Finding examples outside our industry at best-in-class marketing organizations is often helpful since they tend to trend well ahead of pharma. Looking at the value of utilizing channel mix, including ones that can’t be measured at an individual engagement level, we can point to how a global hospitality and theme park company measured reservations retention. Guests plan vacations, but for a variety of reasons they are likely to cancel reservations prior to arrival. In this instance, for those guests targeted via email only, they were only 21% more likely to keep their reservations while guests who received email paired with direct mail were nearly 70% more likely. With the overall goal of impacting behavior change, channel variance here drove a higher than 3-fold increase in reservation retention with retention being the primary goal, not individual engagement, or measurability by channel. To further support the use of enduring channels, this Company increased their print spend by 86% when compared to budgets from five years ago. The learning for us as marketers is to not sacrifice impact for line-item measurement.

Creating an HCP Impact Score™

Measuring an omnichannel approach requires us, as marketers, to look past line-item channel performance. Campaign reporting should focus on the impact of promotional efforts against HCP behaviors (did they prescribe more?). Reporting and optimization organized in the form of an HCP Impact Score™ can help demonstrate the value of each tactic. To measure impact, an engagement value per tactic is assigned. This is based on type of content covered and depth of engagement. To build an effective score, you can look at the total number of HCPs reachable by channel, the number of tactics each HCP will be exposed to, and then the value of each possible engagement. This will provide a total available HCP Impact Score™. As the assets push into market and HCPs engage, each engagement is then scored and weighted. At the end of the campaign, the total value of engagements achieved is divided by the total targets to provide a percentage of impact achieved. Experience has demonstrated that higher HCP Impact Scores™ are an effective leading indicator of ROI.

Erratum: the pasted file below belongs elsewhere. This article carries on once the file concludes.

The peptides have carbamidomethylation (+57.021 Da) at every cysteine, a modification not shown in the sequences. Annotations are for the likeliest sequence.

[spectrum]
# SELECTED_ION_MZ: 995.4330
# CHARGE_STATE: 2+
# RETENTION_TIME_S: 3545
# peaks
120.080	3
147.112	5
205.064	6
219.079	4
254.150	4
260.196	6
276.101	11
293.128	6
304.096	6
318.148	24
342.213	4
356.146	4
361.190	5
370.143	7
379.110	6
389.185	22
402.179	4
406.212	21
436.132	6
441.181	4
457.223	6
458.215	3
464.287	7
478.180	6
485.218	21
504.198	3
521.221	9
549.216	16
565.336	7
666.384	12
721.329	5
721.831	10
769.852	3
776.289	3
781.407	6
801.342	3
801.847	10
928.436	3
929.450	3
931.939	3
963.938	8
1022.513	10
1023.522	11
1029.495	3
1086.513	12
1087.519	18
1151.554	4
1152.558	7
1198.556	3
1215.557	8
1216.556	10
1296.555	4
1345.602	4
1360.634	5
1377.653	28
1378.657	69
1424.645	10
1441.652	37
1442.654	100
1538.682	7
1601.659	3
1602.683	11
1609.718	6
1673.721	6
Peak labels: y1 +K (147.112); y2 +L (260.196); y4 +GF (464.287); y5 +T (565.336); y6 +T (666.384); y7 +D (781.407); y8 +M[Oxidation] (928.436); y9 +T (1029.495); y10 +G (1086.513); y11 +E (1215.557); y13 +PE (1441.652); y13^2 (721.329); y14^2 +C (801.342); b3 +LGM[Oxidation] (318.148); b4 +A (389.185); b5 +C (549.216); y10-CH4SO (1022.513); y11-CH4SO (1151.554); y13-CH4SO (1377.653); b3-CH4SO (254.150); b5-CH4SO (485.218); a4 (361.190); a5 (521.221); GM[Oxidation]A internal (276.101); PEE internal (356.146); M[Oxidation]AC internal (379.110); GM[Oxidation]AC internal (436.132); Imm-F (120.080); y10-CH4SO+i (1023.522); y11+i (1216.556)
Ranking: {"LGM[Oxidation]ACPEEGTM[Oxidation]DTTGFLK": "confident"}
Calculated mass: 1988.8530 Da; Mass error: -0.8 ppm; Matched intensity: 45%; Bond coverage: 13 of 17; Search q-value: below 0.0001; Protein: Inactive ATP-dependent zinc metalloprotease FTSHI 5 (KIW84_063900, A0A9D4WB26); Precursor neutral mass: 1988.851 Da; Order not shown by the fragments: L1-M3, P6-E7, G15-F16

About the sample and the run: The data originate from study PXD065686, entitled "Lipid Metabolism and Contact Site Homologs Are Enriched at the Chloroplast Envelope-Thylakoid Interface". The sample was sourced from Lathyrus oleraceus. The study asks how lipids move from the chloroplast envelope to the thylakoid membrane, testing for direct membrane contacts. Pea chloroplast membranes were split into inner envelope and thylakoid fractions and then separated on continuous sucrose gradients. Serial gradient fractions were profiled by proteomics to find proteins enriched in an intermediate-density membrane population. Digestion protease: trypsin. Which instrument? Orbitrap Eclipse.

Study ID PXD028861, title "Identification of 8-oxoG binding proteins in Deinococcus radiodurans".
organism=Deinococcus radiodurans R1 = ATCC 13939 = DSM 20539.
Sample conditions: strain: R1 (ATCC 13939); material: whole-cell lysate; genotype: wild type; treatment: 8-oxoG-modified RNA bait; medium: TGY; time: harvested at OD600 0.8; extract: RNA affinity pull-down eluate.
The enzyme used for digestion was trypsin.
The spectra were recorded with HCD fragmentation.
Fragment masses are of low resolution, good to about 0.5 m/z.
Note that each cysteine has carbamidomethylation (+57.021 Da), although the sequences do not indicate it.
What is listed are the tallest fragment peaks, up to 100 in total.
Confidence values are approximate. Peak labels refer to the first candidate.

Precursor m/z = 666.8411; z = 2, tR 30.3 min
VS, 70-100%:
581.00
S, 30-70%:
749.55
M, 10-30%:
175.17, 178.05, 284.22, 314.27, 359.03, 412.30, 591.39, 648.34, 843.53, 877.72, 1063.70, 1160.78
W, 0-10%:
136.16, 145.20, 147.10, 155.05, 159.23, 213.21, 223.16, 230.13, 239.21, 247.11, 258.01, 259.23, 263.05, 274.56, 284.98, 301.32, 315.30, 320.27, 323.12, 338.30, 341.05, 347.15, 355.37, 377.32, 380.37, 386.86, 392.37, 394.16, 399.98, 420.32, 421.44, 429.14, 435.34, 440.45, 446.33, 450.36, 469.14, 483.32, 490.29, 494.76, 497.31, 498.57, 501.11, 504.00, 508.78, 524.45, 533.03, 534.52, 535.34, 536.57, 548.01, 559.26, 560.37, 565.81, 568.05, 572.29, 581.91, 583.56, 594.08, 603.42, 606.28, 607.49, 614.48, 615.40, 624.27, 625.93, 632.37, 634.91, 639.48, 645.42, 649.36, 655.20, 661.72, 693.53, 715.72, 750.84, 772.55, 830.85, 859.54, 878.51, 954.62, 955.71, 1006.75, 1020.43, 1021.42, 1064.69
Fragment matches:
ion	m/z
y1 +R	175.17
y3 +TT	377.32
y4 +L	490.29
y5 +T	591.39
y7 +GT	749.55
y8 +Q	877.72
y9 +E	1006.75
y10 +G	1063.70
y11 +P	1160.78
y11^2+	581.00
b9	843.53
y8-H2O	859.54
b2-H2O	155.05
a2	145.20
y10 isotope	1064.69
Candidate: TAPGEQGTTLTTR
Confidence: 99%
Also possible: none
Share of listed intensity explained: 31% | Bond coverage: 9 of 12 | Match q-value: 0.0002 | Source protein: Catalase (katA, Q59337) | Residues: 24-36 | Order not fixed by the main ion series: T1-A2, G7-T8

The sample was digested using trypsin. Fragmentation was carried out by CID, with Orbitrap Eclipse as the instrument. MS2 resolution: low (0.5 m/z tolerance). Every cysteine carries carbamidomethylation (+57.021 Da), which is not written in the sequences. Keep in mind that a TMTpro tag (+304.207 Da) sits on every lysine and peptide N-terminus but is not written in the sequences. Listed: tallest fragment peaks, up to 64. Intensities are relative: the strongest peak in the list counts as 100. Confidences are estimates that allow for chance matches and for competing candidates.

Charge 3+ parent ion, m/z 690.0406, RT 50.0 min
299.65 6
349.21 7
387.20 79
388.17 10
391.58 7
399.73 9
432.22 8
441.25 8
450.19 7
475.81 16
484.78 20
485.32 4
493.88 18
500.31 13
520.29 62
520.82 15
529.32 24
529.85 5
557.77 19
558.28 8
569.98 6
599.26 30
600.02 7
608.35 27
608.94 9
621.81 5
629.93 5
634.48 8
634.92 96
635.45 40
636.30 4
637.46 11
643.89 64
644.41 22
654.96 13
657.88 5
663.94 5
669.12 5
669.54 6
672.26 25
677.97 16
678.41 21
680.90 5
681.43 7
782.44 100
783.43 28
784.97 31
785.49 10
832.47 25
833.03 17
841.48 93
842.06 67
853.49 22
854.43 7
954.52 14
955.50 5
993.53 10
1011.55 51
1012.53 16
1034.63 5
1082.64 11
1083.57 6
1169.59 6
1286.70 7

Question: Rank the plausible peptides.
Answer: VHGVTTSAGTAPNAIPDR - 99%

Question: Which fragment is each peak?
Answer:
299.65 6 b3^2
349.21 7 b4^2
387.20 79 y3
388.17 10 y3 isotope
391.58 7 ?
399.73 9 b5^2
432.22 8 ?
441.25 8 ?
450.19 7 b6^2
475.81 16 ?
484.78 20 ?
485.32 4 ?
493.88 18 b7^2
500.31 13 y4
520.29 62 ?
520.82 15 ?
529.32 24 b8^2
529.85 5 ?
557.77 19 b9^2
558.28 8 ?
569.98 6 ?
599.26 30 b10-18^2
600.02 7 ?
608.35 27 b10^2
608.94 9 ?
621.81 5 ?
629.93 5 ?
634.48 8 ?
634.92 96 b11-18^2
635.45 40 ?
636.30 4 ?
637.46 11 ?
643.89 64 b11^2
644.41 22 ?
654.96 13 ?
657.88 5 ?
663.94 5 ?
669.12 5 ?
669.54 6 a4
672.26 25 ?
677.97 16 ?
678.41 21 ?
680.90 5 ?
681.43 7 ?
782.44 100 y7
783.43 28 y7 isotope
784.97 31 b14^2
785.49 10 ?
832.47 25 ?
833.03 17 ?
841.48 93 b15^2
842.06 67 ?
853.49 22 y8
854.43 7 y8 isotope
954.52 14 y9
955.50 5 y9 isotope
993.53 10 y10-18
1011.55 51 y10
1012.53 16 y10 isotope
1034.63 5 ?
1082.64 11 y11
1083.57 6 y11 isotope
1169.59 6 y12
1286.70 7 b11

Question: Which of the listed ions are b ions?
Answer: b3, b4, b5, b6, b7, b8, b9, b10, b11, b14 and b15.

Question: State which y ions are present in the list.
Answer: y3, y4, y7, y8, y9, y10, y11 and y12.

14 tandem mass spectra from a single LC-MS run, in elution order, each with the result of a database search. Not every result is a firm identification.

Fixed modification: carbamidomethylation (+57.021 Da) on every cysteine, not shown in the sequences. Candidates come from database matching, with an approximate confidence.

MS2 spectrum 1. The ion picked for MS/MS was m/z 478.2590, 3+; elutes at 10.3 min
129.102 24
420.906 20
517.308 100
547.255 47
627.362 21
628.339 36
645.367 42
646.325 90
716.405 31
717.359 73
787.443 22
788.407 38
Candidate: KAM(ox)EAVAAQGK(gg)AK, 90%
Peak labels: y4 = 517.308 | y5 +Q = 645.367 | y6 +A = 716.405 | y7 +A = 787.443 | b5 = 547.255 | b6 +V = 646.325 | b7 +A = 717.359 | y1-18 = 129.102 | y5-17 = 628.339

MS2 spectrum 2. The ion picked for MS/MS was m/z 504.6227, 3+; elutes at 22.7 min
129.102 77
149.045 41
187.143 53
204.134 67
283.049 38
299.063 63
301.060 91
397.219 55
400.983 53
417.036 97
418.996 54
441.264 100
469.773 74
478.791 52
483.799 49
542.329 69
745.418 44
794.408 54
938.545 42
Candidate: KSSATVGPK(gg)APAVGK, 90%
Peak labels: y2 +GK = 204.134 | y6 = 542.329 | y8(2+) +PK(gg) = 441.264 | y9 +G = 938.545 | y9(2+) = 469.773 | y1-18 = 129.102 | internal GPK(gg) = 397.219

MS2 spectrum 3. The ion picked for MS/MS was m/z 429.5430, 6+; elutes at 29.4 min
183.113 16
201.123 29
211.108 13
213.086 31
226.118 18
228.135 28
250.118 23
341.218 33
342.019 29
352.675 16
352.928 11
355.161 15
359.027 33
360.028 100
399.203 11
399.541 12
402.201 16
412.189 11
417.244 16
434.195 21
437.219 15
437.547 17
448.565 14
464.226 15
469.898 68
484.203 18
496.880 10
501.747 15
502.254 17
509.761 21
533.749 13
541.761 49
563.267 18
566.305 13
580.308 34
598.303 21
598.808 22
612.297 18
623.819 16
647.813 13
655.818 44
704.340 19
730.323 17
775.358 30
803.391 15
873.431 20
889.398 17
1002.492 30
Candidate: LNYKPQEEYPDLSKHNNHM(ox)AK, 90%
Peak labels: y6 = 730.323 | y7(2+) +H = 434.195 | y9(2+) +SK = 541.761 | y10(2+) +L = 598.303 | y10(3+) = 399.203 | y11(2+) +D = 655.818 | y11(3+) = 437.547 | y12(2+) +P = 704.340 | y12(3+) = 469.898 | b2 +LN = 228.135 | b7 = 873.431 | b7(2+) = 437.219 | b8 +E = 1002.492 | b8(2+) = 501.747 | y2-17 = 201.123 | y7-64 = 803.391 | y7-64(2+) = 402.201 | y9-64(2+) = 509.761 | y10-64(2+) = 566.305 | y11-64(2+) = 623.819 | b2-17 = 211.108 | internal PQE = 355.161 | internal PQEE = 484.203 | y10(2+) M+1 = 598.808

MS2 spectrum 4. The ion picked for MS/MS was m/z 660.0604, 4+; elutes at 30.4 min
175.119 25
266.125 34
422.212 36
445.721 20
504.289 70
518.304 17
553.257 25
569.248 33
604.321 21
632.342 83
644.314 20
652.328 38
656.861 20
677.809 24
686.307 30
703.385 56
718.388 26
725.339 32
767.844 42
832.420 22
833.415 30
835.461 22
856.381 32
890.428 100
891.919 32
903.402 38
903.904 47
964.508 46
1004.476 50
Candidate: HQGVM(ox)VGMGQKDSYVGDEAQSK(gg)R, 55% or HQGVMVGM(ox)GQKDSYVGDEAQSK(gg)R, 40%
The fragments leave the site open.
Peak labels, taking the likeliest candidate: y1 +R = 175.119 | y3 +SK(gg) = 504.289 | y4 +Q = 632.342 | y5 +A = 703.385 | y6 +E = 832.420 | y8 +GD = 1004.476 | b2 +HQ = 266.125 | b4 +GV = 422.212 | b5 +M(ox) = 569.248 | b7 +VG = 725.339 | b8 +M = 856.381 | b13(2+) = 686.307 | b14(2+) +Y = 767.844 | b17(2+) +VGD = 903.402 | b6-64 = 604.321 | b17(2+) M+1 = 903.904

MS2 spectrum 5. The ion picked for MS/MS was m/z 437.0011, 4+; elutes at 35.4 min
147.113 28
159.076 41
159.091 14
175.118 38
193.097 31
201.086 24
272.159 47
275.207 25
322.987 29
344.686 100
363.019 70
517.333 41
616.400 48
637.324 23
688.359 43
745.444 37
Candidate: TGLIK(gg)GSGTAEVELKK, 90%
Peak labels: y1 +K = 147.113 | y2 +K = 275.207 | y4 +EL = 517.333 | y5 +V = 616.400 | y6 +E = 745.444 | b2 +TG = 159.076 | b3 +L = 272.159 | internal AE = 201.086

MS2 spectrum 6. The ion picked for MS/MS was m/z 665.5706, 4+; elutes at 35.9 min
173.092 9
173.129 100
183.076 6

As we work to address the need for more advanced omnichannel efforts, it’s important that we anchor on the concept of having meaningful conversations with HCPs that drive changes in behavior. As marketers, we can accomplish this by using data and channel variance to orchestrate storytelling and focus on user experience. Equally as important is breaking the habit of viewing the performance of a single channel as a success marker of our campaigns. We should be measuring the impact of the total campaign on the HCP, appropriately across all channels, with a focus on proving that we changed behavior. If this approach isn’t included in your plan, it might be time revisit your omnichannel strategy.